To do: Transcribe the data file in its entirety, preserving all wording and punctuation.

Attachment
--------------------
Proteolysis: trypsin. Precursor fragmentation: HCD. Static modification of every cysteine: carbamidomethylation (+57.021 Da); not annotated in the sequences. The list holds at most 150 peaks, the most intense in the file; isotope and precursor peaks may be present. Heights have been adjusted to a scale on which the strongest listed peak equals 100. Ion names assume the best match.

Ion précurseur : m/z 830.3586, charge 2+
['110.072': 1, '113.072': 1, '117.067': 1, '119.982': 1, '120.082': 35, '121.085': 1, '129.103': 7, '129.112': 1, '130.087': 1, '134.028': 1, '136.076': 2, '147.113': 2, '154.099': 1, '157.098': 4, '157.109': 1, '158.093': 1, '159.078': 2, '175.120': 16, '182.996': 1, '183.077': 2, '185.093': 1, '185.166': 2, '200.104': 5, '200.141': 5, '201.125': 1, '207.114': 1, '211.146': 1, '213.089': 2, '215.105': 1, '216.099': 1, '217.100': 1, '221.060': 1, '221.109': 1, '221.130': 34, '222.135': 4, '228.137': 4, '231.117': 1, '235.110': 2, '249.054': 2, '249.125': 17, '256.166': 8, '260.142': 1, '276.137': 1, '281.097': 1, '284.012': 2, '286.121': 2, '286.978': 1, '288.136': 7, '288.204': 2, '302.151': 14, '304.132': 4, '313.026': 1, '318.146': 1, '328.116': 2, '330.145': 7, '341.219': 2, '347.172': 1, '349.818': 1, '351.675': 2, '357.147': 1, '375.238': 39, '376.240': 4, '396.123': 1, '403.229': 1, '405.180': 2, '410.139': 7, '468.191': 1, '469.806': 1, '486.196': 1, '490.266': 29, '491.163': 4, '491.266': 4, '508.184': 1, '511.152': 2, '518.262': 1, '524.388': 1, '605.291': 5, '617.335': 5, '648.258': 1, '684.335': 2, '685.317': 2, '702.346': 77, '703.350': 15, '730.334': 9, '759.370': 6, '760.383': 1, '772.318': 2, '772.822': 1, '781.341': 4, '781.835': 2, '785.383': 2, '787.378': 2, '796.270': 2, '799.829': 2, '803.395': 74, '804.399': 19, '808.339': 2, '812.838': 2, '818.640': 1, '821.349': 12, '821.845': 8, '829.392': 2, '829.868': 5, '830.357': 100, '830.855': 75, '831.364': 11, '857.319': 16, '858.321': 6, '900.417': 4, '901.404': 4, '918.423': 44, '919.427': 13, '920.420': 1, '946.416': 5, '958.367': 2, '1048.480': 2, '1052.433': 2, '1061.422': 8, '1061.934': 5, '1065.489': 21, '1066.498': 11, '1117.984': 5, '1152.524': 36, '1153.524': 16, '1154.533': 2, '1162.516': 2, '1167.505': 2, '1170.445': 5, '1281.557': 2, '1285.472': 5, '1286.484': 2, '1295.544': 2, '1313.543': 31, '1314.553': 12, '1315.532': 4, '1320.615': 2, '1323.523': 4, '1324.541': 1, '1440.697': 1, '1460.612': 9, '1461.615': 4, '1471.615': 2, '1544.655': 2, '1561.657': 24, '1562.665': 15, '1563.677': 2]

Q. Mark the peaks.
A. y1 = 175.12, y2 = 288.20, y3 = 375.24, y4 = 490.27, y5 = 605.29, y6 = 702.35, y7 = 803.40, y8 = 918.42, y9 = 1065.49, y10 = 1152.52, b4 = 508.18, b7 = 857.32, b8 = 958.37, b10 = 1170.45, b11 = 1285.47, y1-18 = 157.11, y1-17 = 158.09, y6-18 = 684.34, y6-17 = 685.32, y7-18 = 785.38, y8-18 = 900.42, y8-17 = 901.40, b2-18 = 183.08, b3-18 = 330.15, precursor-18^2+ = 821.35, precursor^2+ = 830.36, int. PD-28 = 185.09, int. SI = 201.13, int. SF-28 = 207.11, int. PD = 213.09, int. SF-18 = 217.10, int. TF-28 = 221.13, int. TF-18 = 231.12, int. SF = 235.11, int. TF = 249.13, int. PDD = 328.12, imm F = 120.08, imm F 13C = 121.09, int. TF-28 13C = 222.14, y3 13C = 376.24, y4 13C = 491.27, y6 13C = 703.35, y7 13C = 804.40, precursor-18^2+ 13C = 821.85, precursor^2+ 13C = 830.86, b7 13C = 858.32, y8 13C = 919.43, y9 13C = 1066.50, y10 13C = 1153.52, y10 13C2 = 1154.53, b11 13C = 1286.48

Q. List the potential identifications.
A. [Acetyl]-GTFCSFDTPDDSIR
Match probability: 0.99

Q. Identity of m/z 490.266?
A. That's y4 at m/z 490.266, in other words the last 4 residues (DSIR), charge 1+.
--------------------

Proteolysis: trypsin. Precursor fragmentation: HCD. Static modification of every cysteine: carbamidomethylation (+57.021 Da); not annotated in the sequences. The list holds at most 150 peaks, the most intense in the file; isotope and precursor peaks may be present. Heights have been adjusted to a scale on which the strongest listed peak equals 100. Ion names assume the best match.

Ion précurseur : m/z 830.3586, charge 2+
['110.072': 1, '113.072': 1, '117.067': 1, '119.982': 1, '120.082': 35, '121.085': 1, '129.103': 7, '129.112': 1, '130.087': 1, '134.028': 1, '136.076': 2, '147.113': 2, '154.099': 1, '157.098': 4, '157.109': 1, '158.093': 1, '159.078': 2, '175.120': 16, '182.996': 1, '183.077': 2, '185.093': 1, '185.166': 2, '200.104': 5, '200.141': 5, '201.125': 1, '207.114': 1, '211.146': 1, '213.089': 2, '215.105': 1, '216.099': 1, '217.100': 1, '221.060': 1, '221.109': 1, '221.130': 34, '222.135': 4, '228.137': 4, '231.117': 1, '235.110': 2, '249.054': 2, '249.125': 17, '256.166': 8, '260.142': 1, '276.137': 1, '281.097': 1, '284.012': 2, '286.121': 2, '286.978': 1, '288.136': 7, '288.204': 2, '302.151': 14, '304.132': 4, '313.026': 1, '318.146': 1, '328.116': 2, '330.145': 7, '341.219': 2, '347.172': 1, '349.818': 1, '351.675': 2, '357.147': 1, '375.238': 39, '376.240': 4, '396.123': 1, '403.229': 1, '405.180': 2, '410.139': 7, '468.191': 1, '469.806': 1, '486.196': 1, '490.266': 29, '491.163': 4, '491.266': 4, '508.184': 1, '511.152': 2, '518.262': 1, '524.388': 1, '605.291': 5, '617.335': 5, '648.258': 1, '684.335': 2, '685.317': 2, '702.346': 77, '703.350': 15, '730.334': 9, '759.370': 6, '760.383': 1, '772.318': 2, '772.822': 1, '781.341': 4, '781.835': 2, '785.383': 2, '787.378': 2, '796.270': 2, '799.829': 2, '803.395': 74, '804.399': 19, '808.339': 2, '812.838': 2, '818.640': 1, '821.349': 12, '821.845': 8, '829.392': 2, '829.868': 5, '830.357': 100, '830.855': 75, '831.364': 11, '857.319': 16, '858.321': 6, '900.417': 4, '901.404': 4, '918.423': 44, '919.427': 13, '920.420': 1, '946.416': 5, '958.367': 2, '1048.480': 2, '1052.433': 2, '1061.422': 8, '1061.934': 5, '1065.489': 21, '1066.498': 11, '1117.984': 5, '1152.524': 36, '1153.524': 16, '1154.533': 2, '1162.516': 2, '1167.505': 2, '1170.445': 5, '1281.557': 2, '1285.472': 5, '1286.484': 2, '1295.544': 2, '1313.543': 31, '1314.553': 12, '1315.532': 4, '1320.615': 2, '1323.523': 4, '1324.541': 1, '1440.697': 1, '1460.612': 9, '1461.615': 4, '1471.615': 2, '1544.655': 2, '1561.657': 24, '1562.665': 15, '1563.677': 2]

Q. Mark the peaks.
A. y1 = 175.12, y2 = 288.20, y3 = 375.24, y4 = 490.27, y5 = 605.29, y6 = 702.35, y7 = 803.40, y8 = 918.42, y9 = 1065.49, y10 = 1152.52, b4 = 508.18, b7 = 857.32, b8 = 958.37, b10 = 1170.45, b11 = 1285.47, y1-18 = 157.11, y1-17 = 158.09, y6-18 = 684.34, y6-17 = 685.32, y7-18 = 785.38, y8-18 = 900.42, y8-17 = 901.40, b2-18 = 183.08, b3-18 = 330.15, precursor-18^2+ = 821.35, precursor^2+ = 830.36, int. PD-28 = 185.09, int. SI = 201.13, int. SF-28 = 207.11, int. PD = 213.09, int. SF-18 = 217.10, int. TF-28 = 221.13, int. TF-18 = 231.12, int. SF = 235.11, int. TF = 249.13, int. PDD = 328.12, imm F = 120.08, imm F 13C = 121.09, int. TF-28 13C = 222.14, y3 13C = 376.24, y4 13C = 491.27, y6 13C = 703.35, y7 13C = 804.40, precursor-18^2+ 13C = 821.85, precursor^2+ 13C = 830.86, b7 13C = 858.32, y8 13C = 919.43, y9 13C = 1066.50, y10 13C = 1153.52, y10 13C2 = 1154.53, b11 13C = 1286.48

Q. List the potential identifications.
A. [Acetyl]-GTFCSFDTPDDSIR
Match probability: 0.99

Q. Identity of m/z 490.266?
A. That's y4 at m/z 490.266, in other words the last 4 residues (DSIR), charge 1+.